Like Helen of Troy, Cleopatra (69 – 30 b.c.), has always been one of the history’s famous beauties. But was she really beautiful? Modern historians claim to have evidence that Cleopatra wasn’t as physically striking as once believed.
Let’s have a look at the facts.
The vast majority of ancient sources regarding Cleopatra were written by Romans. Since Romans disliked Cleopatra they painted her as a debauched temptress who used her beauty as political weapon.
Plutarch (45-120 a.d), the Greek biographer of Mark Antony, writing about a century after Cleopatra’s death, mentioned that Cleopatra’s beauty was “not altogether incomparable“ but her mellifluous speaking voice and her intelligence made her so desirable.
Cassius Dio (155-255 a.d) , the Roman historian of Greek origins, described her as “a woman of surpassing beauty and, at the time, being in her prime, she was conspicuously lovely. She also had an elegant voice and she knew how to use her charms to be attractive to everyone.”
Marble bust believed to be of Cleopatra VII, Altes Museum, Berlin
There are only three head sculptures in classical style and few full-length statues in Egyptian style appearances that are also said to be of Cleopatra and to have been commissioned by her or by Egypt during her lifetime. These statues depict totally different women.
Detail of a relief showing Cleopatra and her son Caesarion making an offering to the gods. (CM Dixon/Print Collector/Getty Images)
Fragment of a relief of Cleopatra VII Thea Philopator (“Cleopatra the Father-Loving Goddess”). image source
The image of Cleopatra on the silver denarius dated to 32 BC. Found in 1972 and displayed at Newcastle University on 14 February 2007.
Her coins minted in Egypt portrayed her as a masculine, with a hooked large nose.
Historians believe that she intentionally portrayed herself with her father’s strong jawline as a display of strength.
This coin was minted during the early years of Cleopatra’s reign. It was designed to resemble previous Ptolemaic coins (which always had a King on the front), complete with large hooked nose and dour expression.
On the left side is Cleopatra AR Tetradrachm. 36 BC ( BACIΛICCA KΛEOΠATPA ΘEA NEWTEPA), depicted with diademed draped bust, and a dress embroidered with pearls. On the reverse side (ANTWNIOC AYTOKPATWP TPITON TPIWN ANDPWN), bare head of Marc Antony. In this coin, Cleopatra’s face was made to look like Mark Antony.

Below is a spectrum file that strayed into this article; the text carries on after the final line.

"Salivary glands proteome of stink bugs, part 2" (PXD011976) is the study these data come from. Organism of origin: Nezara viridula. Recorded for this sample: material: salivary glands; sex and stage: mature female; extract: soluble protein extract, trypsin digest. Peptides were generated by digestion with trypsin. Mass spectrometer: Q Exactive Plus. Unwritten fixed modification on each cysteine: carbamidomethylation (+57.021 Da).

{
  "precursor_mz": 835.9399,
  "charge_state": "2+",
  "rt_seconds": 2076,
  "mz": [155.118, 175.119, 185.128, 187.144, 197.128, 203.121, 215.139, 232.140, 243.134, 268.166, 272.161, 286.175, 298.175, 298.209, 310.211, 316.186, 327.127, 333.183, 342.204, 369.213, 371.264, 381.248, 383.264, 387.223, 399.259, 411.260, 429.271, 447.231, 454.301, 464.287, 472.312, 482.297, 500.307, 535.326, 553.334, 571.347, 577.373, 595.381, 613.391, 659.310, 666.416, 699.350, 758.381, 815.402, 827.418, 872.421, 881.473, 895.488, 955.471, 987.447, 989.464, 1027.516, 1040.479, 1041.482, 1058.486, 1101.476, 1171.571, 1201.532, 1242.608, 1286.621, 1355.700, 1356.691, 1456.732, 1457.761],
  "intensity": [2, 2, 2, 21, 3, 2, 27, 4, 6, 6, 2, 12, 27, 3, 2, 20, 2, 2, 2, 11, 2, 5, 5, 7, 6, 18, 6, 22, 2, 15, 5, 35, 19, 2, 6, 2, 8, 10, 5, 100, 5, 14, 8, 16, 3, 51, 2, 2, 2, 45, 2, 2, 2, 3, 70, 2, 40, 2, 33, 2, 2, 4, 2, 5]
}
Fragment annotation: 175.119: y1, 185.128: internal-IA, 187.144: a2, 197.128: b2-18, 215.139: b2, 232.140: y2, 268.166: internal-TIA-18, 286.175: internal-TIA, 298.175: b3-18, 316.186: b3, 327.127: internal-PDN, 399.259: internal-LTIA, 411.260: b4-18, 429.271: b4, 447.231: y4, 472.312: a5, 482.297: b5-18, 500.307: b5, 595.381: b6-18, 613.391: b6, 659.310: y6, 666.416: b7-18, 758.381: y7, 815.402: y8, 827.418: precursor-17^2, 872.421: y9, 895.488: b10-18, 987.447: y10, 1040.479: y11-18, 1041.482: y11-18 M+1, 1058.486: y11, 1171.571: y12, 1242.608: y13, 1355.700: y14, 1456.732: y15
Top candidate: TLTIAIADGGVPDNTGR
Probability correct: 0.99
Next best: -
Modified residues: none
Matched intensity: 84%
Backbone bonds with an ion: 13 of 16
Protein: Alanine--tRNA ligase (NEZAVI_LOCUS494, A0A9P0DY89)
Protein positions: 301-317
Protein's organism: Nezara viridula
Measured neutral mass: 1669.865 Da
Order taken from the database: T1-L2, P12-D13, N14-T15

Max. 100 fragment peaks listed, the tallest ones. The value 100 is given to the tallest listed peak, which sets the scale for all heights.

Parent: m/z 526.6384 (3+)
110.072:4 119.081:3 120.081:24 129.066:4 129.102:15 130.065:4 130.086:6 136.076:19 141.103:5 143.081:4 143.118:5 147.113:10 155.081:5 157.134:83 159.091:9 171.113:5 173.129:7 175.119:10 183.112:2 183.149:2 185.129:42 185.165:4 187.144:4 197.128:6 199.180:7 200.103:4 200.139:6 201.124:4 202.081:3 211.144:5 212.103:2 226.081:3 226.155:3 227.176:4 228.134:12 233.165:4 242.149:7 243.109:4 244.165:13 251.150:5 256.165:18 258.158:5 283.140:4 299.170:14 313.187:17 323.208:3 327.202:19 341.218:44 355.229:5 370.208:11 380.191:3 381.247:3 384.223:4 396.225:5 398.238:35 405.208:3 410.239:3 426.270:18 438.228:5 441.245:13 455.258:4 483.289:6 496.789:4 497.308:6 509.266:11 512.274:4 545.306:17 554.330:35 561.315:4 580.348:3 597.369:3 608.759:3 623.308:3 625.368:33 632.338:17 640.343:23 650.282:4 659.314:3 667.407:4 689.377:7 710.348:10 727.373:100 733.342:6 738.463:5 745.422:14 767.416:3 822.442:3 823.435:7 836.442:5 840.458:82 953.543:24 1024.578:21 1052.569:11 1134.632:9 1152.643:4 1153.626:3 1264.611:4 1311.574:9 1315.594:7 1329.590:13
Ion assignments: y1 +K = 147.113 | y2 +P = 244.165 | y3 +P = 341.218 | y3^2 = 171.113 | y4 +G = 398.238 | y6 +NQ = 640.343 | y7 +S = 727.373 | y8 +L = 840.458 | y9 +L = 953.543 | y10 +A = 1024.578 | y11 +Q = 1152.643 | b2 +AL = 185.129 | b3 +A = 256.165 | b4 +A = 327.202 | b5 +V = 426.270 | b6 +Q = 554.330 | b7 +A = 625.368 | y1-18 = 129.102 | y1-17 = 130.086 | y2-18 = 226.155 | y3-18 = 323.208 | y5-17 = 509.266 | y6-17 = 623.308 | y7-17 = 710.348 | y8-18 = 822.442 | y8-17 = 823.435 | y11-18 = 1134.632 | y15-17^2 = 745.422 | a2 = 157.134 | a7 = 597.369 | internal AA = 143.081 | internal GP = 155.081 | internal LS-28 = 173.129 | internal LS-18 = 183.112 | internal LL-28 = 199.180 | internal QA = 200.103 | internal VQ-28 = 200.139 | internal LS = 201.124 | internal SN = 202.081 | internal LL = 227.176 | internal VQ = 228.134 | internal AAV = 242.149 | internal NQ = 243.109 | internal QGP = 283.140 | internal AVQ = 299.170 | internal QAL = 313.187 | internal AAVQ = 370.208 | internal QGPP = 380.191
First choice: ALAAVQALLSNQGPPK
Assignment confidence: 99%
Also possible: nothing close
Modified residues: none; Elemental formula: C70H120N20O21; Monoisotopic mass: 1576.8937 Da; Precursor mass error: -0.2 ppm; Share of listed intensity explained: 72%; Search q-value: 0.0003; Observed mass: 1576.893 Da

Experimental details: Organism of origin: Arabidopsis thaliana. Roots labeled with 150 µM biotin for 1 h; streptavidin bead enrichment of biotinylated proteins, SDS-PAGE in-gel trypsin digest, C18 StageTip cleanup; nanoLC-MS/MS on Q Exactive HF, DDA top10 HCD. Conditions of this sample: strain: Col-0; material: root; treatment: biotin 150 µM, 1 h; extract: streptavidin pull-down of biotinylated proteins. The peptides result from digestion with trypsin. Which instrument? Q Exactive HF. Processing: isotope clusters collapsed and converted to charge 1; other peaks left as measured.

As we can see every coin she minted portrayed a different woman, depending on what she needed to gain politically at the time.
For Egyptian audiences, she commissioned portraits of herself in the traditional Egyptian style.
Using images from ancient artifacts including a ring dating from Cleopatra’s reign 2,000 years ago, Cambridge University’s Sally Ann Ashton pieced together a possible likeness that shows Cleopatra as a mixed race beauty.
The image of the mixed race beauty is totally different to the image of Elizabeth Taylor or Sophia Loren that we were used to.
Cleopatra was born in Egypt, but her ancestors were Macedonian Greek.
Her father, Ptolemy I was Alexander the Great’s general and possibly close relative of Alexander. The descent passed through six successor Ptolemies until it reached Cleopatra’s father. Cleopatra’s grandmother (the only known source of foreign blood in Cleopatra’s family) belonged to a dynasty which descended from the same Greek-Macedonian region as the Ptolemies
Like many royal houses in Egypt, members of the Ptolemaic Dynasty often married within the family to preserve the purity of their bloodline, and it’s possible that her own parents were brother and sister too. Cleopatra eventually married both of her adolescent brothers.
This fact makes me doubt about the result of the image of Cleopatra of mixed ethnicity that Sally Ann Ashton created.
Cleopatra Reconstruction from Coins and Sculpture
Cleopatra was depicted in such different ways that we can’t be sure of how she really looked like but what is indubitable is that she was one of the most powerful and intelligent women the world has ever seen and I don’t think that’s an exaggeration.
She was speaking 9 languages, she involved with the two most powerful men of her time, she kept her country independent for 20 years. Her assets were so great that when the Romans pillaged Egypt after her death, they lowered taxes in Rome from 12 to 4 percent.
The Ptolemies. Image source